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Note: This article is from Conservation Magazine, the precursor to Anthropocene Magazine. The full 14-year Conservation Magazine archive is now available here.

High and Dry

June 3, 2010

Researchers have long known that coast redwoods rely on frequent baths of moist air—i.e., fog—to stay hydrated during dry summer months. Suspecting also that fog levels are changing, possibly due to climate change, they have struggled to monitor the historical variations. Now, James Johnstone and Todd Dawson of the University of California, Berkeley, may have cracked the code—and possibly shed new light on the redwoods’ future—by using an unlikely data source: airport records.

The researchers looked at data on the height of cloud ceilings at airports along the California and southern Ore-gon coasts. The records, which date back to 1951, show that the number of foggy summer days fluctuates widely from year to year, with an overall decline through the 1980s and 1990s.

To determine fog frequency prior to 1951, the researchers looked at variations in the regional climate. In summers with extended periods of high pressure, temperatures in inland northern California soar while cool, moist air remains trapped at the coast. Fog frequency is closely correlated with this coastal-inland temperature contrast, allowing the researchers to infer fog levels by looking at historical temperature readings. While the number of foggy days has gone back up a bit in the past decade, Johnstone and Dawson conclude that California’s coastal fog has decreased by about 33 percent since the early twentieth century.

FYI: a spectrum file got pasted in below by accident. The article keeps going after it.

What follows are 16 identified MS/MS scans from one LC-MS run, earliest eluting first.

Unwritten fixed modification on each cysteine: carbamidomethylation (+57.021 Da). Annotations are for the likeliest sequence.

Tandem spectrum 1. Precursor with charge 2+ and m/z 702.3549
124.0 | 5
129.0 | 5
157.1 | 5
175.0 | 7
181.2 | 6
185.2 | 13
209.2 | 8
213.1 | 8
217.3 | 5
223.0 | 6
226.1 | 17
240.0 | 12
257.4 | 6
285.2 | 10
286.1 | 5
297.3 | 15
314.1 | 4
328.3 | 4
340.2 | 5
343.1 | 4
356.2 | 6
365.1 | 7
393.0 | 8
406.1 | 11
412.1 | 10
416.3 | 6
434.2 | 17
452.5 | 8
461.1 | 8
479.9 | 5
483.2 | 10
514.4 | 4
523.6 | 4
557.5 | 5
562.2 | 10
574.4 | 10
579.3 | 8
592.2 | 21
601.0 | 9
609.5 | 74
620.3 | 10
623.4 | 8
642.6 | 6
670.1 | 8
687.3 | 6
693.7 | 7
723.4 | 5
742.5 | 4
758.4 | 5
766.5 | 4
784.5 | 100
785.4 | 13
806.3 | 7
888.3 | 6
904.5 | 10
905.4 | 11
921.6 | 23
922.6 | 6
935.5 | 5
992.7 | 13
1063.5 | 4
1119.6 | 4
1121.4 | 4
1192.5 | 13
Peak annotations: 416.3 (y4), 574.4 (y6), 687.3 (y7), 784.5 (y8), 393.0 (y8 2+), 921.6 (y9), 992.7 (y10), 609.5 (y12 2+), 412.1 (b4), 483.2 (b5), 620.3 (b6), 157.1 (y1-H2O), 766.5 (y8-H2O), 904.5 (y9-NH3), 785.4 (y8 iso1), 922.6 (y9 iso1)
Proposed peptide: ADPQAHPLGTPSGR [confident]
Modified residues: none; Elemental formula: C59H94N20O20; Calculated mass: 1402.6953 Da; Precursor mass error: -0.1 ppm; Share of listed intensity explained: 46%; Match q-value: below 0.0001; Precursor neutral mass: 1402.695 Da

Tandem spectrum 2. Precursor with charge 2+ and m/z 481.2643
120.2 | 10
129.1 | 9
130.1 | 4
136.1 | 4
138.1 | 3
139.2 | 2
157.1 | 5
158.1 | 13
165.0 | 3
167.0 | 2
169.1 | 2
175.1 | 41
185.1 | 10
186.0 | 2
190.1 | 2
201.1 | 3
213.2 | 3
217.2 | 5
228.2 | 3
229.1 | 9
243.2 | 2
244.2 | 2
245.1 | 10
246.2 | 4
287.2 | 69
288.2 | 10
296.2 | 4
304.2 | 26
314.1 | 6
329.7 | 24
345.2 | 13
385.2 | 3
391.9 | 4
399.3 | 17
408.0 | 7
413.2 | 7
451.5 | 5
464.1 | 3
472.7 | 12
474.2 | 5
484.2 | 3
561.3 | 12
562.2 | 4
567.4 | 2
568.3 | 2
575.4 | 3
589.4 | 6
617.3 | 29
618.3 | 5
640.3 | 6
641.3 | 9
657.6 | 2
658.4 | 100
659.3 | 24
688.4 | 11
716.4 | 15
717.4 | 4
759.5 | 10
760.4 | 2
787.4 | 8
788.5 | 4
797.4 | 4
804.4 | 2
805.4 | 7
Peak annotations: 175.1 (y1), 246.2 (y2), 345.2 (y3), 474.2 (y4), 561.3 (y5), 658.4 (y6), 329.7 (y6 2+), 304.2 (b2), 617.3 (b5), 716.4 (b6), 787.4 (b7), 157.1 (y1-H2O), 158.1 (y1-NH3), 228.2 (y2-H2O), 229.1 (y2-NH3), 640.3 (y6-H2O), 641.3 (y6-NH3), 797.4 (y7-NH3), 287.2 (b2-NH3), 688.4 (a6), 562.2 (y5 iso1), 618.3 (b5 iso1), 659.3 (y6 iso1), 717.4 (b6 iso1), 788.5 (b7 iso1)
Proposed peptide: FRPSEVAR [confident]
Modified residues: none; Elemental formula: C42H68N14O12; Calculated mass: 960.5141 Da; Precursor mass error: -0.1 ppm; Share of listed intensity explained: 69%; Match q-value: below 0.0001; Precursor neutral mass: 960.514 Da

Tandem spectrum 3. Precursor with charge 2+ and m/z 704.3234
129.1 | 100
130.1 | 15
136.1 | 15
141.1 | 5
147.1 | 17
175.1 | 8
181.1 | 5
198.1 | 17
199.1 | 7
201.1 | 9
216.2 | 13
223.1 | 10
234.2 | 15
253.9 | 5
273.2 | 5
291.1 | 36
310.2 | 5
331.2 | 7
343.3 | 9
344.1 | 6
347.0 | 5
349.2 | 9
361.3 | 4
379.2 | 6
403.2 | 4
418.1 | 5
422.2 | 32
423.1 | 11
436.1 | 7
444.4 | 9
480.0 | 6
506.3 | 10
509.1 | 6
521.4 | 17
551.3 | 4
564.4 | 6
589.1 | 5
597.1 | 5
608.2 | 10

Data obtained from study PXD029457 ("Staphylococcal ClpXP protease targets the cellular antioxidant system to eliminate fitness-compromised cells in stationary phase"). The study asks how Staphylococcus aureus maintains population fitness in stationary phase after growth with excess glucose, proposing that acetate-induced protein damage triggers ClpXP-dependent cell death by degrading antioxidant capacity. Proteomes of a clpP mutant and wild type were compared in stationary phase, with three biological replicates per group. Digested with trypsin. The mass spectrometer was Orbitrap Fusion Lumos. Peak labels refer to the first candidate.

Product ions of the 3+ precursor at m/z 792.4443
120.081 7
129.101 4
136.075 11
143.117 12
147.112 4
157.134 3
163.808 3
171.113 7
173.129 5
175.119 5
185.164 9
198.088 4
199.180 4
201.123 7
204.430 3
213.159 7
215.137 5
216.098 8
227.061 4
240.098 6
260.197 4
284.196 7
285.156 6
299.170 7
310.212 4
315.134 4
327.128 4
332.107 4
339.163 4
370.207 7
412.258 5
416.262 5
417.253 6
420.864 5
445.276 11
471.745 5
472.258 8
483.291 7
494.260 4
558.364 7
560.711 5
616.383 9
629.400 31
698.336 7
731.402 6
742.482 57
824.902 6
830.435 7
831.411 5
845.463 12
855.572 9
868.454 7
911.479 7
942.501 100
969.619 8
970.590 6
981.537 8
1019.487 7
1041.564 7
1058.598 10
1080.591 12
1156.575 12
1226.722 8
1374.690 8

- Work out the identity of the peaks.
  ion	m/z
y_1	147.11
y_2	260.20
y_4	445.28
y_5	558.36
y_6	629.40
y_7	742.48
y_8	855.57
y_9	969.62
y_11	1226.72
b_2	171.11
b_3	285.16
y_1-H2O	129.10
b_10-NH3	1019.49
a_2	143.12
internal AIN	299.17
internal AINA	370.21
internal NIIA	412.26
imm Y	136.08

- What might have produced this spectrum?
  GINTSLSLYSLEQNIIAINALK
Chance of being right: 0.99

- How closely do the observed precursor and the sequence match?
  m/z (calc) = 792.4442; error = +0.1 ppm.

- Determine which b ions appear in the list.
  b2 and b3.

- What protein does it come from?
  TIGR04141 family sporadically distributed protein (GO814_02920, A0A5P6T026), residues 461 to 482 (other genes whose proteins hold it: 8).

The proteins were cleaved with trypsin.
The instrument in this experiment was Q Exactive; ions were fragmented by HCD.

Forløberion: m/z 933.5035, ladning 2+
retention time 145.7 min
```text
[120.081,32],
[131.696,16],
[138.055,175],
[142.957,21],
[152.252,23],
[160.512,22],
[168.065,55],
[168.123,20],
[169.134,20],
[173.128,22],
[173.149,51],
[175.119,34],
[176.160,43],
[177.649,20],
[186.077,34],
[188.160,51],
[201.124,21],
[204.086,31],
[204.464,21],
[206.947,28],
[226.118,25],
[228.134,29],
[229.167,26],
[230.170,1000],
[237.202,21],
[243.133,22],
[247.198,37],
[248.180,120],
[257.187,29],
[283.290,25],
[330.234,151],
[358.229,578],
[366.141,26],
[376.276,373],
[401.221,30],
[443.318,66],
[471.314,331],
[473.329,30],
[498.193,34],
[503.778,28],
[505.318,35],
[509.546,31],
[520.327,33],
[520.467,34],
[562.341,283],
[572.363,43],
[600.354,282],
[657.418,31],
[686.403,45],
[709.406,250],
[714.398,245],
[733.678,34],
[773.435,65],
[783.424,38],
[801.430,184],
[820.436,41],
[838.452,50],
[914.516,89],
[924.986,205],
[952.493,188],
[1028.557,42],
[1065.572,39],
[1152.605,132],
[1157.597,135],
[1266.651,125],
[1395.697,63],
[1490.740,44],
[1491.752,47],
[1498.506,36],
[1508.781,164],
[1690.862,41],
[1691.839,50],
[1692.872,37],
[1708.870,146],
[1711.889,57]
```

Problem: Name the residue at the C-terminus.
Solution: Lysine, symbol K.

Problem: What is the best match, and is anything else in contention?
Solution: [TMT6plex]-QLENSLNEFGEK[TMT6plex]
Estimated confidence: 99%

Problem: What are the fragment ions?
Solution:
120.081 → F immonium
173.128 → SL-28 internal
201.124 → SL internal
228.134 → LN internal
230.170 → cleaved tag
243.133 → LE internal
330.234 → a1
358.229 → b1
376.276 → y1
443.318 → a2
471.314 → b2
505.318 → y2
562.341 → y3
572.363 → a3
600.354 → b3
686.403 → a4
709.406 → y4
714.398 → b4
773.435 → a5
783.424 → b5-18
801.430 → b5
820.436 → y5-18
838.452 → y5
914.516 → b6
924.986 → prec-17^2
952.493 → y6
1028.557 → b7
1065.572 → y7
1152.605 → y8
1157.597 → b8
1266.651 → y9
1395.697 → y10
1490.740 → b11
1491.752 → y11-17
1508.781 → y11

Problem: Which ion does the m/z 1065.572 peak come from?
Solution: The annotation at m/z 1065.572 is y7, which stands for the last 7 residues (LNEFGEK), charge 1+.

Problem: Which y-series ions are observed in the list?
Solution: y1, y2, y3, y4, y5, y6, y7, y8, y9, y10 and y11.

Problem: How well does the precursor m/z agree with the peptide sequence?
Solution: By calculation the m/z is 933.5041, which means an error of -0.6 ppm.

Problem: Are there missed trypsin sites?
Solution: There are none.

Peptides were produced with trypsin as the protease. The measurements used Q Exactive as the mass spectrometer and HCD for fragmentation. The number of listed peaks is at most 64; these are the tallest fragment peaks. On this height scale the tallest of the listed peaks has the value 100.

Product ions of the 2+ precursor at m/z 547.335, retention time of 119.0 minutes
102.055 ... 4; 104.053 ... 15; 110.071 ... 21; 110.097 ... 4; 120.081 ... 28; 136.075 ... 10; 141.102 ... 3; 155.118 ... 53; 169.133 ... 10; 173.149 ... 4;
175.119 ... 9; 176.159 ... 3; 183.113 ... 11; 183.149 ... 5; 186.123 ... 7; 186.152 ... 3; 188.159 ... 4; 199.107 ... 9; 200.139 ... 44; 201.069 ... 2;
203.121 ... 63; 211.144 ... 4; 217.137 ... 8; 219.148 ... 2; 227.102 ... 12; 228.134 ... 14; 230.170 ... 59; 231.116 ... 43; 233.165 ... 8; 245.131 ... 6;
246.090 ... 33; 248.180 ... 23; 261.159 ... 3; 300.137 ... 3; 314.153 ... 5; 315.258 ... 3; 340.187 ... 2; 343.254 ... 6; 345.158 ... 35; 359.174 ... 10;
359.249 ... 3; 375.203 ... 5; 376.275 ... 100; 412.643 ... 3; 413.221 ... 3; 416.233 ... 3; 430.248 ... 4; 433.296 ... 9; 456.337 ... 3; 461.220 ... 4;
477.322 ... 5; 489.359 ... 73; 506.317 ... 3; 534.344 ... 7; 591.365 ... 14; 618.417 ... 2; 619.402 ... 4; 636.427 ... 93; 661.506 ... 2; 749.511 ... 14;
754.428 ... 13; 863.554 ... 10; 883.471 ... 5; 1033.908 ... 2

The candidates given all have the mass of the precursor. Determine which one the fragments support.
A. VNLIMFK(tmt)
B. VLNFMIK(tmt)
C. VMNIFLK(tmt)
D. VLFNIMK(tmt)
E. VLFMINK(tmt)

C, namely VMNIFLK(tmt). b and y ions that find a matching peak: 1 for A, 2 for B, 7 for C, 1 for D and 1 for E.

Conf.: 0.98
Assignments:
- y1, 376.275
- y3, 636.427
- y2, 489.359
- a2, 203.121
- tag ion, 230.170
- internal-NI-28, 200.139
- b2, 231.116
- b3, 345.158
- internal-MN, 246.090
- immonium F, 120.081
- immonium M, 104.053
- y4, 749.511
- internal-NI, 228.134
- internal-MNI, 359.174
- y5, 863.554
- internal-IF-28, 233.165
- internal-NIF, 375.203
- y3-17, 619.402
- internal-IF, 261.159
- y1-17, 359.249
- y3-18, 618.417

So what does this mean for redwoods? The present distribution of the coast redwood falls within a band where fog frequency is 35 percent or higher, the researchers say. If the reported trends continue, fog incidence could soon drop well below that number, depriving redwoods of their primary mechanism for reducing water loss. ❧
—Scott Norris

Johnstone, J. and T.E. Dawson. 2010. Climatic context and ecological implications of summer fog decline in the coast redwood region. Proceedings of the National Academy of Sciences DOI:10.1073/pnas.0915062107.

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